Medical News Today: What causes a rash to feel hot

A rash occurs when there are changes to the appearance of a person’s skin. Usually, the skin becomes red and itchy as well. Another symptom that often accompanies the rash is a hot feeling when it is touched.

This hot feeling is often due to enhanced blood flow to the area as a response to inflammation. Having a rash that is hot to touch can be a sign of a mild or more serious cause.

This article will help a person identify when they should seek medical treatment for their rash.

What causes rashes that are hot to touch?

Many different rash types exist. Some of the common ones that are known to cause skin that is hot to touch can include:

Atopic dermatitis

A rash on a woman's back.
A range of conditions may cause a hot rash.

This eczema type causes plaques to develop on the skin that may be hot to touch. Other symptoms can include:

  • itching
  • redness
  • very dry skin
  • skin scaling
  • fluid-filled lesions

Cellulitis

Cellulitis is an example of a serious cause of a rash that is hot to touch. A bacterial infection causes cellulitis within the deep layers of the skin.

A person with cellulitis can have swelling, tenderness, and redness in the affected area, as well as it feeling hot to touch.

Common areas where cellulitis appears are the lower legs, face, or neck, but it can happen anywhere on the body.

Because cellulitis can cause widespread infection, a person should not delay in seeking medical care.

Contact dermatitis

This rash type occurs when a person comes in contact with something that causes them to be allergic.

Common causes include nickel, other metals in jewelry, makeup, and latex gloves. Diaper rash and cracked hands due to excess water contact are other examples.

Symptoms of contact dermatitis can include:

  • burning
  • itching
  • very dry skin
  • blistering

Cutaneous lupus

Lupus is an autoimmune disorder that can affect the skin and cause rashes, patches, and sores.

This reaction often occurs after a person is exposed to the sun or experiences high levels of stress.

Erythema infectiosum or fifth disease

This condition most commonly affects children and causes a distinct “slapped’ cheek rash on the face that feels warm to the touch. The rash may also occur on the thighs.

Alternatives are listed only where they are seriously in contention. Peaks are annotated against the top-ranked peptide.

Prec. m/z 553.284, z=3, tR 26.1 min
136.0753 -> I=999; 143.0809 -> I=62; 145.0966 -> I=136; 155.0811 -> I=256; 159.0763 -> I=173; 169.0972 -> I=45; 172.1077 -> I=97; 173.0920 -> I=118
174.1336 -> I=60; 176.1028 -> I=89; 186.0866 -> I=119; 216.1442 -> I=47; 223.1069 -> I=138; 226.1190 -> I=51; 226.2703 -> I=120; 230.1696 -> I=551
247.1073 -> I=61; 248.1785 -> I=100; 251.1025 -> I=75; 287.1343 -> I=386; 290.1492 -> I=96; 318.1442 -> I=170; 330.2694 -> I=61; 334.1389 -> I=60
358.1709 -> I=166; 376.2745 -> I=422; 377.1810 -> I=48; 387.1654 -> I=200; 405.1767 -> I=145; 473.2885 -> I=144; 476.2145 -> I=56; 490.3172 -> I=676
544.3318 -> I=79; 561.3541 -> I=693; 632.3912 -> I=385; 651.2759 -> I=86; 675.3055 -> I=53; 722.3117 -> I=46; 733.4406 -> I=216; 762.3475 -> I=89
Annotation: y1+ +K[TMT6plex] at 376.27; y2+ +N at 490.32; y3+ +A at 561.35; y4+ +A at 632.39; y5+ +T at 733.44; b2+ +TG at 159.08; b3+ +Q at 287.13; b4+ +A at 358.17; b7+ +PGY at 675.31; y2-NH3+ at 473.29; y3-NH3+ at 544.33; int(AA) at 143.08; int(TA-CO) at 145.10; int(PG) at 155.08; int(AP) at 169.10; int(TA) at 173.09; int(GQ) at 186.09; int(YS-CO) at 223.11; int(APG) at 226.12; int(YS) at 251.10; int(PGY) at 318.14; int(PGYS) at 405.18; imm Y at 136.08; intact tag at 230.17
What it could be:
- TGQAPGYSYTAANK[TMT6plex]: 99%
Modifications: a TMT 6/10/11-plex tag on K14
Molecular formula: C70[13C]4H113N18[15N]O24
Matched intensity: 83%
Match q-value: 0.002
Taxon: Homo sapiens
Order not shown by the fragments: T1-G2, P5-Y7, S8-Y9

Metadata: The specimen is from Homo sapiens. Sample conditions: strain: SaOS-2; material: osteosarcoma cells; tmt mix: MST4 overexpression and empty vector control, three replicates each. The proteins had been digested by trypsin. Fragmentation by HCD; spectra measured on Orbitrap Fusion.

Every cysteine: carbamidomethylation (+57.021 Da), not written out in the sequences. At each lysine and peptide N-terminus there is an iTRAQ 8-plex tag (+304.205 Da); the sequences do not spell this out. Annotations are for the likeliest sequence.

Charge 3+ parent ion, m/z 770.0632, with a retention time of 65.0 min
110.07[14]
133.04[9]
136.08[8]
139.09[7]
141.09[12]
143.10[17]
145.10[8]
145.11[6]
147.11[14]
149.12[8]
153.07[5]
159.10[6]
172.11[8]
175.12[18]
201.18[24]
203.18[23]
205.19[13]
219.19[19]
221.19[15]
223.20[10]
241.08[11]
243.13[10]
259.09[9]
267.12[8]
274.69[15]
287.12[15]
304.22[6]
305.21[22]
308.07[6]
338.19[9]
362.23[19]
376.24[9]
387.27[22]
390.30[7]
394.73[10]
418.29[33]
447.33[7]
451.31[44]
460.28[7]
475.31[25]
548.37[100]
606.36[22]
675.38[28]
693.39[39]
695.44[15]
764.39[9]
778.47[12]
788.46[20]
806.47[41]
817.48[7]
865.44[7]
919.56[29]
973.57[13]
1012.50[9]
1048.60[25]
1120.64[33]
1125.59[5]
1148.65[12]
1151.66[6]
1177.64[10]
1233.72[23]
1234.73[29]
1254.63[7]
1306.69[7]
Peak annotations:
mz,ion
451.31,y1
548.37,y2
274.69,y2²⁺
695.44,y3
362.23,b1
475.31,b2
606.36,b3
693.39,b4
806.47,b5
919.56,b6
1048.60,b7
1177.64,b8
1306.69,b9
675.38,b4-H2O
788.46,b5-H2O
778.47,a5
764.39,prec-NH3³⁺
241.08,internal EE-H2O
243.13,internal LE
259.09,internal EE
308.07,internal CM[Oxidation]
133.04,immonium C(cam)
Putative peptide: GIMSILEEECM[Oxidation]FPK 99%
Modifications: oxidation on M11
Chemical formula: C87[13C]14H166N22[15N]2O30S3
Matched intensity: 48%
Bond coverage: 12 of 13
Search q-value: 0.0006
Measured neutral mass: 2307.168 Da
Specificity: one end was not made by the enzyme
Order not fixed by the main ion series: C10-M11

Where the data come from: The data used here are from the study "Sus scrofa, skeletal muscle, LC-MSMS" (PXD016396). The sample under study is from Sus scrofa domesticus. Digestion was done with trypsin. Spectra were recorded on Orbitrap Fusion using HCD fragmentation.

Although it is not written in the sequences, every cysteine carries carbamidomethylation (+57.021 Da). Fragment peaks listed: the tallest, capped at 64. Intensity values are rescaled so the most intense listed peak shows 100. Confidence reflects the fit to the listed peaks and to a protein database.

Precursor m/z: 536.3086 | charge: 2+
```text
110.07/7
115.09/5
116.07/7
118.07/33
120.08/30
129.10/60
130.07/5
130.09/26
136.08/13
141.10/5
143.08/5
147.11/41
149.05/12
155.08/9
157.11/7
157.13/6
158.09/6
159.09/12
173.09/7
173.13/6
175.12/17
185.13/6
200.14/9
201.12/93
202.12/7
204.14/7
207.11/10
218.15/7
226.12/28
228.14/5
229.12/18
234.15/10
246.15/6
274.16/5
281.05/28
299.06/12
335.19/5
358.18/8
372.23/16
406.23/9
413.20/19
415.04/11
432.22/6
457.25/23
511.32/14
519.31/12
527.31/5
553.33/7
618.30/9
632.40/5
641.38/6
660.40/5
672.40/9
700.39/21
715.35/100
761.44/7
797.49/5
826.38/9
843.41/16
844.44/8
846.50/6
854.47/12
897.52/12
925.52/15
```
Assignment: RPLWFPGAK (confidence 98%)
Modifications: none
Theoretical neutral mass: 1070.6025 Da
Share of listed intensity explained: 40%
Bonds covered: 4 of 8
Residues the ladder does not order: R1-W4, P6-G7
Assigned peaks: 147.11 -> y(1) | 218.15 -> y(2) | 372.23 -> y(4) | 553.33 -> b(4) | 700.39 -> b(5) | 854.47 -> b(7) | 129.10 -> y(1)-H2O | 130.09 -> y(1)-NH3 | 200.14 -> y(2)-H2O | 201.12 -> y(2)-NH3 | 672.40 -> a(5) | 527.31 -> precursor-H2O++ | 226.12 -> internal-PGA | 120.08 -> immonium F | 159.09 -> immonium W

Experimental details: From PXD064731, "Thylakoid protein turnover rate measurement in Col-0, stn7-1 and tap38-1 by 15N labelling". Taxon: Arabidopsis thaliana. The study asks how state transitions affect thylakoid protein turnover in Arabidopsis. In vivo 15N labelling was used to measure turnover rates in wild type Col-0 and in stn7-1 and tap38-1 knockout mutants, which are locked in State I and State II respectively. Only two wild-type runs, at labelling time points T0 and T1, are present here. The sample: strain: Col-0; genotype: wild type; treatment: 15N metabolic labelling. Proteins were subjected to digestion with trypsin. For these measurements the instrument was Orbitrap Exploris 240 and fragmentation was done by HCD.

Impetigo

Impetigo is a skin infection that occurs due to breaks in the skin that bacteria can then penetrate.

Impetigo can cause a rash that has pustules or fluid-filled bumps that usually have a yellow crust.

While an impetigo rash will sometimes heal with time, a doctor may prescribe antibiotics to treat it quickly.

Scarlet fever

Strep bacteria cause this condition that has symptoms of strep throat, as well as a rash that usually occurs on the upper trunk of the body. The rash can look like sunburn that is rough and hot to the touch and may have small bumps called papules present.

These are just a few examples of common rash causes that may also result in a rash that is hot to touch.


Associated symptoms

When a rash is hot to touch, it is usually due to increased blood flow to the skin.

This extra blood flow can be for several reasons. When a person has an allergic reaction, for example, inflammatory compounds called histamines will cause blood vessels to get bigger. This allows more blood flow that can make the rash feel hot.

Some infections, however, can also make the skin feel hot because the body is increasing the delivery of immune cells to fight an infection.

Rashes can have the following characteristics in addition to being hot to the touch:

  • blistering
  • itching
  • redness
  • swelling
  • pain

Some rashes, such as those caused by a person coming into contact with something they are very allergic to, can set off an allergic reaction known as anaphylaxis.

An anaphylactic reaction can be severe and cause complications beyond the location of the rash. These include difficulty breathing.

An anaphylactic reaction requires emergency medical attention.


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Risk factors

Atopic dermatitis or eczema on back of child's knees.
Children may be at increased risk of rashes that are hot to touch, such as atopic dermatitis.